Inside the microscopic world of the mouse hair follicle, Yale Cancer Center researchers have discovered big clues about how stem cells regenerate and die. These findings, reported in the journal Nature, could lead to a better understanding of how the stem cell pool is maintained or altered in tissues throughout the body.
Stem cells are undifferentiated cells that replenish themselves and based on their tissue location can become specialized cells such as blood or skin cells.
The hair follicle is an ideal site for exploring stem cell behavior because it has distinct and predictable oscillations in the number and behavior of stem cells, said the study’s lead author Kailin R. Mesa, a third-year doctoral student in the lab of Valentina Greco, associate professor of genetics, cell biology and dermatology.
Using live microscopic imaging to track stem cell behavior in the skin of living mice, researchers observed that the stem cell niche, or surrounding area, played a critical role in whether stem cells grow or die.
“Prior to this, it wasn’t clear whether stem cell regulation was intrinsic or extrinsic, and now we know it is external in that the niche instructs the stem cells,” Mesa said.
“In terms of cancer, we can next explore how we might perturb or change the niche in hopes of affecting the growth of cancer stem cells.”
Also, researchers were surprised to find that the stem cells within the pool fed on other dying stem cells. This reveals a mechanism for removing dead cells, a process previously observed in mammary glands but never in the skin.
This study was supported by the Yale Dermatology Spore, National Institutes of Health, American Cancer Society, and New York Stem Cell Foundation.
Sr. Communications Officer
Vicky Agnew | newswise
BigH1 -- The key histone for male fertility
14.12.2017 | Institute for Research in Biomedicine (IRB Barcelona)
Guardians of the Gate
14.12.2017 | Max-Planck-Institut für Biochemie
MPQ scientists achieve long storage times for photonic quantum bits which break the lower bound for direct teleportation in a global quantum network.
Concerning the development of quantum memories for the realization of global quantum networks, scientists of the Quantum Dynamics Division led by Professor...
Researchers have developed a water cloaking concept based on electromagnetic forces that could eliminate an object's wake, greatly reducing its drag while...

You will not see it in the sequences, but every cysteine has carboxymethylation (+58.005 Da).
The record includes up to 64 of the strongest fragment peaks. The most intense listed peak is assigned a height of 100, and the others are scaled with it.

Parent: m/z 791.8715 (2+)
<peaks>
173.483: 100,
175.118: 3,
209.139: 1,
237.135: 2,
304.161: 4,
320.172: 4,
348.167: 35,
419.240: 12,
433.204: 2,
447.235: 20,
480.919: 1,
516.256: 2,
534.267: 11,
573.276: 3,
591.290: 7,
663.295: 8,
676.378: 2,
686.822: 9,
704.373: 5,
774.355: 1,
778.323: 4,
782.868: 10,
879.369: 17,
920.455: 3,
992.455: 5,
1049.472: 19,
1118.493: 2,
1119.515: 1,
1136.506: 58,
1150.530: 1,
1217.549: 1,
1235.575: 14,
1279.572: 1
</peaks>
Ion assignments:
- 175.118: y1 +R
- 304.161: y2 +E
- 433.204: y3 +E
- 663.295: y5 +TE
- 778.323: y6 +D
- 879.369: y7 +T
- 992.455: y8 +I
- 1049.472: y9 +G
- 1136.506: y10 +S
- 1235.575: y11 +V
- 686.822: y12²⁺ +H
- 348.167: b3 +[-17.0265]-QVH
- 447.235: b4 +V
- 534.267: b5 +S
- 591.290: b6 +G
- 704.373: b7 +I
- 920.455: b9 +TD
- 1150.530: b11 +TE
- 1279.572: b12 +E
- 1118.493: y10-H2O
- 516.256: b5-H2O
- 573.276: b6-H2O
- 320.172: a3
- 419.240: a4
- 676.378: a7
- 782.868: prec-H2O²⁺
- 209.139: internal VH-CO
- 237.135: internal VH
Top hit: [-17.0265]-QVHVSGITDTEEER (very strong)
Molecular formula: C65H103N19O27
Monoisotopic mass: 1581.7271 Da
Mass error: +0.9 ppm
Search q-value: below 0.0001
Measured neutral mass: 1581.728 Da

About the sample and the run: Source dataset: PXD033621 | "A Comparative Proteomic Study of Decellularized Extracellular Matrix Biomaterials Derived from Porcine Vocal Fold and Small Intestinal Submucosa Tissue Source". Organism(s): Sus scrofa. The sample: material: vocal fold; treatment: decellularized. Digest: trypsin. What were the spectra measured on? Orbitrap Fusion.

Tiny pores at a cell's entryway act as miniature bouncers, letting in some electrically charged atoms--ions--but blocking others. Operating as exquisitely sensitive filters, these "ion channels" play a critical role in biological functions such as muscle contraction and the firing of brain cells.
To rapidly transport the right ions through the cell membrane, the tiny channels rely on a complex interplay between the ions and surrounding molecules,...
The miniaturization of the current technology of storage media is hindered by fundamental limits of quantum mechanics. A new approach consists in using so-called spin-crossover molecules as the smallest possible storage unit. Similar to normal hard drives, these special molecules can save information via their magnetic state. A research team from Kiel University has now managed to successfully place a new class of spin-crossover molecules onto a surface and to improve the molecule’s storage capacity. The storage density of conventional hard drives could therefore theoretically be increased by more than one hundred fold. The study has been published in the scientific journal Nano Letters.
Over the past few years, the building blocks of storage media have gotten ever smaller. But further miniaturization of the current technology is hindered by...
With innovative experiments, researchers at the Helmholtz-Zentrums Geesthacht and the Technical University Hamburg unravel why tiny metallic structures are extremely strong
Light-weight and simultaneously strong – porous metallic nanomaterials promise interesting applications as, for instance, for future aeroplanes with enhanced...
11.12.2017 | Event News
08.12.2017 | Event News
07.12.2017 | Event News
14.12.2017 | Health and Medicine
14.12.2017 | Physics and Astronomy
14.12.2017 | Life Sciences